In a matter of 10 days, two Ghanaian coaches have landed appointments to lead national teams.
Former Ghana Premier League winning coach Bashir Hayford has been confirmed as the new head of the Somalia national team.
"We needed someone with a lot of experience to identify players and also help the other junior teams," SFF president Abdiqani Said Arab told BBC Sport.
"He is going to start identifying players ahead of the 2020 Total Africa Nations Championship (CHAN) qualifier where we play Rwanda in the first round."
His two-year contract comes on the heels of news that Samuel ‘Paa’ Kwesi Fabin has also been announced as the U20 and U17 national coach of Uganda, last week.
The former Kotoko boss takes the job after leading Ghana to the FIFA U-17 World Cup in India last year. Uganda are chasing a qualification slot for the next edition, and Fabin’s reputation of finding youth talents has increased expectations in the East African nation.
Moses Magogo, Uganda FA chief, said of his appointment: “The arrival of Samuel Kwesi will improve our underage teams because he is a very experienced coach who has been at the youth World Cup. We needed a coach with such experience. As Uganda, our dream is to be the best in Africa on and off the field of play. Kwesi has the potential to lead us at the World Cup given his experience. We promise to give him full support.”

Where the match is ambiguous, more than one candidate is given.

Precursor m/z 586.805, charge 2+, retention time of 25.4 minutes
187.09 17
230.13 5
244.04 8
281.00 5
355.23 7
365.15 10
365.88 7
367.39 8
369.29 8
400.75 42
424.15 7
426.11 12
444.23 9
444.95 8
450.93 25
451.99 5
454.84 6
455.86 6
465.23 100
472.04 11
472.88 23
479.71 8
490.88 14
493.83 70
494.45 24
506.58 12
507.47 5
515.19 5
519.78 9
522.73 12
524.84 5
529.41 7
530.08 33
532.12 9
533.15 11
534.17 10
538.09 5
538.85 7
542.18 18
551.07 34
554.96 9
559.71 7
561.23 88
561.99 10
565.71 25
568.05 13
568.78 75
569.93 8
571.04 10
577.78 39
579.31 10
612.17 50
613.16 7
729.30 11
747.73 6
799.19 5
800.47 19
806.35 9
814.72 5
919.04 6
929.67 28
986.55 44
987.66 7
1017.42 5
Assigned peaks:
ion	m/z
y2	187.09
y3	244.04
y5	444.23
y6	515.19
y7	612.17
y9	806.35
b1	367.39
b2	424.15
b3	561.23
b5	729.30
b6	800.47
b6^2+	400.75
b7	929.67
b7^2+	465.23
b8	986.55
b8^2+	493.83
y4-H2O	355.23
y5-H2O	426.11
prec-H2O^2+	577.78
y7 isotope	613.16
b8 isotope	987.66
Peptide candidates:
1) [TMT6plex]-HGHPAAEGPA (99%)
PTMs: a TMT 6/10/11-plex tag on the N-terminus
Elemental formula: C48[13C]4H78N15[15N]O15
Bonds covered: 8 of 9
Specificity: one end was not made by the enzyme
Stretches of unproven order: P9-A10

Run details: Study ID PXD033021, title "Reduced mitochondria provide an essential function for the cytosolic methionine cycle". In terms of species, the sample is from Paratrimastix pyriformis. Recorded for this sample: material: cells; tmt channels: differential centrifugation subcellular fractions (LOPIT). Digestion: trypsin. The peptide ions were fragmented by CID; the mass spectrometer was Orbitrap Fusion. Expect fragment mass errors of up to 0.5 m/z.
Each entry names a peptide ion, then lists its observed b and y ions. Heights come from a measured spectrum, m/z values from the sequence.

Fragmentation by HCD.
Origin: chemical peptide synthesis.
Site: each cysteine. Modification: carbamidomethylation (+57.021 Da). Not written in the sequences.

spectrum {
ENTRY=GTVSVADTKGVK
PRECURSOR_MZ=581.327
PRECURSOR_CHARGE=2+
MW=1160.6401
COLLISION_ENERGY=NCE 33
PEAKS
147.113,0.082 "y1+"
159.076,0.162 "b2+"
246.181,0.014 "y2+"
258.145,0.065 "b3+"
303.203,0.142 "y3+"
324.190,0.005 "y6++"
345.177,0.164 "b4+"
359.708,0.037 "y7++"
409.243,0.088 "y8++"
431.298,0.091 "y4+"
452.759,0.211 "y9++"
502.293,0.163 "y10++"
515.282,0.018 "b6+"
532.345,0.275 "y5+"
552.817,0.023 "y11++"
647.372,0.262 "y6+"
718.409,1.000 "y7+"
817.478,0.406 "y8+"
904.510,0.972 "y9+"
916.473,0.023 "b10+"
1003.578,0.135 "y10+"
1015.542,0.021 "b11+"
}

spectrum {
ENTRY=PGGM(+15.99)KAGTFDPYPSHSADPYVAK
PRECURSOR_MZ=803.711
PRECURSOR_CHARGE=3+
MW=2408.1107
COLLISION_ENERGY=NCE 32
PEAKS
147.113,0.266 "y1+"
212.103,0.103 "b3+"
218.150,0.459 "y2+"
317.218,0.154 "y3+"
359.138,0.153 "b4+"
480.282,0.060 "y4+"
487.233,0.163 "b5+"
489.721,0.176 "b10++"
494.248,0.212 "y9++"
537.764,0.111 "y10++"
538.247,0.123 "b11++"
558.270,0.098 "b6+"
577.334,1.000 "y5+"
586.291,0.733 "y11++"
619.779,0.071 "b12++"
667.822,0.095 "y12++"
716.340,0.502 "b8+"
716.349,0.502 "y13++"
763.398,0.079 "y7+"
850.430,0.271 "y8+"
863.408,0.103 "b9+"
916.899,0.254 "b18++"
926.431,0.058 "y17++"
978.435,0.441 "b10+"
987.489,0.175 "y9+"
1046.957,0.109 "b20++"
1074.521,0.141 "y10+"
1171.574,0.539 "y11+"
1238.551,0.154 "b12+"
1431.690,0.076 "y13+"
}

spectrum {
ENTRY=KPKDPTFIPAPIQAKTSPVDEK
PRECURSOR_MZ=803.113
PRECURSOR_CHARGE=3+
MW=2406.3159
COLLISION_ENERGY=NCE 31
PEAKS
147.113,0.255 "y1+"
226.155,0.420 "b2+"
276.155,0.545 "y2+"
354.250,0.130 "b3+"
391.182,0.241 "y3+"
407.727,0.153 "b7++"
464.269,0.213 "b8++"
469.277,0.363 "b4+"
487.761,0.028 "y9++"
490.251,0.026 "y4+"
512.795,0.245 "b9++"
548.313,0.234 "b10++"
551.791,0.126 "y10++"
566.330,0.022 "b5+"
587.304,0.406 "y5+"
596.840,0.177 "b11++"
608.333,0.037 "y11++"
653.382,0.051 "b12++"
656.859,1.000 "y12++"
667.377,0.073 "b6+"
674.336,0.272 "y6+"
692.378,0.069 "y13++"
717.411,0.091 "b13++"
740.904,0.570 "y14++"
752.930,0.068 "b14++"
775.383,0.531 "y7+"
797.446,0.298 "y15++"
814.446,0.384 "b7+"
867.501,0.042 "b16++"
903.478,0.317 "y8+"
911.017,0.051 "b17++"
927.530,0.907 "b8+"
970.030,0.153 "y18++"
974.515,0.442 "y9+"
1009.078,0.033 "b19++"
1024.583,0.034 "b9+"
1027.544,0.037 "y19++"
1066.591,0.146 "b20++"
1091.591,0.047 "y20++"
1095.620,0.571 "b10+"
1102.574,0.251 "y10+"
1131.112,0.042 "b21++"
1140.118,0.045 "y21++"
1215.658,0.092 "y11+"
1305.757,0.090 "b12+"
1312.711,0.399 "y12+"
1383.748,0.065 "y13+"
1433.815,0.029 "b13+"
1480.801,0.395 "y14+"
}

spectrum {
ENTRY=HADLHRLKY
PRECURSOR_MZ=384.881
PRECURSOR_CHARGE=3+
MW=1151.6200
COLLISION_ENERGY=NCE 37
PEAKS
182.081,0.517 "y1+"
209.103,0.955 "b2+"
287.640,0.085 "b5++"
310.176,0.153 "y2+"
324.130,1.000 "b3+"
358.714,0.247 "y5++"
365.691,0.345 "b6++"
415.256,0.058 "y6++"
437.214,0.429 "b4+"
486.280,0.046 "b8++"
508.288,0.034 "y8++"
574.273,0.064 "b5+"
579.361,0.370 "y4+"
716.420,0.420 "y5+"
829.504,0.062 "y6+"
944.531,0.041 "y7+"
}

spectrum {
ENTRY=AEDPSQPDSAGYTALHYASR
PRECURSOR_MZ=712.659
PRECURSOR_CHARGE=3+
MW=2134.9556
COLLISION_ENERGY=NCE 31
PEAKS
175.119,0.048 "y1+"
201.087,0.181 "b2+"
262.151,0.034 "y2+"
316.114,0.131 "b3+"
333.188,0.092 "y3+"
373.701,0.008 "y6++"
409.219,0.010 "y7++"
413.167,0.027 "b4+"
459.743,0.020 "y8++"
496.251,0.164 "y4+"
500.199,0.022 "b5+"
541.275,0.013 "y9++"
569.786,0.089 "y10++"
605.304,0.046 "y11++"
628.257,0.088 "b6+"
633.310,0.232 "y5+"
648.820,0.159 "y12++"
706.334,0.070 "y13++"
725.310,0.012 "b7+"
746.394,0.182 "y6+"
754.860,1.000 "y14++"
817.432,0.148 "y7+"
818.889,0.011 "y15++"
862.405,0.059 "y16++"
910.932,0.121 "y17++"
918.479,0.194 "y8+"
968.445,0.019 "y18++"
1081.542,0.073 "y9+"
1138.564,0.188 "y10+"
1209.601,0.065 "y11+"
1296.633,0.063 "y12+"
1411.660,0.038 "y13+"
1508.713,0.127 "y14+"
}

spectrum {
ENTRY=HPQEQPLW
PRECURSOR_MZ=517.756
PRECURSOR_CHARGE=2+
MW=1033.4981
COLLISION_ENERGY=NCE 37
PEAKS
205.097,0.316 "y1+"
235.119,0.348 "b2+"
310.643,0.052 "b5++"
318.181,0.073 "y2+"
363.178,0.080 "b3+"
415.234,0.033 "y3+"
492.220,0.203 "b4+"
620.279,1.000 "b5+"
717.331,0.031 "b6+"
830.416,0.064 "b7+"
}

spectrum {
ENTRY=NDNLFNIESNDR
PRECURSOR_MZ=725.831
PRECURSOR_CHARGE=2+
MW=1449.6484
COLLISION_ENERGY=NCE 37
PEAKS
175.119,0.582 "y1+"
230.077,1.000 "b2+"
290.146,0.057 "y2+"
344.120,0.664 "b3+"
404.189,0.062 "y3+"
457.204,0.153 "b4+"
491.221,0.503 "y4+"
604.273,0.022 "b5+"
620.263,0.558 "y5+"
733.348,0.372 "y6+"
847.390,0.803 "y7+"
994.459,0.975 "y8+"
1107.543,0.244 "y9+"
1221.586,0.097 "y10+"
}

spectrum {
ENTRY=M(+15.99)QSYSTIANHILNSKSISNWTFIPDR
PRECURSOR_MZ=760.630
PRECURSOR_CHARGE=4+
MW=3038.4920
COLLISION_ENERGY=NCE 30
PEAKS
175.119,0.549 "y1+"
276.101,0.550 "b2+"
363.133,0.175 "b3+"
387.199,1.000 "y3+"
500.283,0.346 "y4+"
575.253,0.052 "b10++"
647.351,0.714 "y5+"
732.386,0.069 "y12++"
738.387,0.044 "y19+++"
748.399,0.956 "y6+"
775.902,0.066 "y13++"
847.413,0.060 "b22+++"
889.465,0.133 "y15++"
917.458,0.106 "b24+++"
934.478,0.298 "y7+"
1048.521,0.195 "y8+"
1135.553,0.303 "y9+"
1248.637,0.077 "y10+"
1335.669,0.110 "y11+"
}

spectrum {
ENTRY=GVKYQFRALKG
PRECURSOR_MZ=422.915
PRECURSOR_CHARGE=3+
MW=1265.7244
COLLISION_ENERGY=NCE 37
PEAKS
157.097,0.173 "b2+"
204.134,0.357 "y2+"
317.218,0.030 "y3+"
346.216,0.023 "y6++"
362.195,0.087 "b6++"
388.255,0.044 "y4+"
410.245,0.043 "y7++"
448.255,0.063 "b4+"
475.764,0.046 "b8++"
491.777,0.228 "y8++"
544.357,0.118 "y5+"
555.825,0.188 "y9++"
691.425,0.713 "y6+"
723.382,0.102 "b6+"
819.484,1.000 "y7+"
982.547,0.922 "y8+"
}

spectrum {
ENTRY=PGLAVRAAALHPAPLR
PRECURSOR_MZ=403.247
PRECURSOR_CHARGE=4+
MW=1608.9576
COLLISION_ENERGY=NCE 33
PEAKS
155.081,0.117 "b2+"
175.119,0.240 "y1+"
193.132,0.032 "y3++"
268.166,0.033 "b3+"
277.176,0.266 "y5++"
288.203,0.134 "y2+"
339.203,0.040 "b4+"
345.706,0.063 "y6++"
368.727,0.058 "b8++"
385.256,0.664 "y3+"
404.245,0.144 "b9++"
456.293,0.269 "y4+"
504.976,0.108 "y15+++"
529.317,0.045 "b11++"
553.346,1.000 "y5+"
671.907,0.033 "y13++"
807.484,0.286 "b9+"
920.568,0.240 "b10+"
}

A tradition of export
The last time a Ghanaian coach was given a national team job was in August 2015, when Sellas Tetteh was first given a caretaker role for Sierra Leone’s senior team. In March 2016, it became a permanent role, until 2017.
Ghana’s role as a trailblazer in every sphere of football has existed even before independence in 1957 when some of the world’s best teams of the day such as Real Madrid, Stoke City (with Stanley Matthews) and Brazil’s Santos (with Pele in tow) breezed into the country.
Ghanaian coaches were regularly invited as guests of European football associations or sent to understudy emerging tactical systems by the state.
This exposure was reflected on the pitch, with Ghana being the undisputed dominant football force in on the continent, underlined by African Cup titles in 1963 and 1965.
The coaching star of this period was Charles ‘CK’ Gyamfi, whose journeys to Europe had made him a master of the WM formation, which he tweaked to fit the local terrain. He would soon land jobs outside the country.
Since then, eight others have been entrusted with similar roles across the continent, as illustrated in this infographic.
Notably, the Fred Osam Duodu, won the U17 African Cup with the Gambia in 2005 while Ben Koufie was considered the father of developmental football in the many African nations he worked.
Ghana has also had a long list of coaches who have handled big club teams across Africa.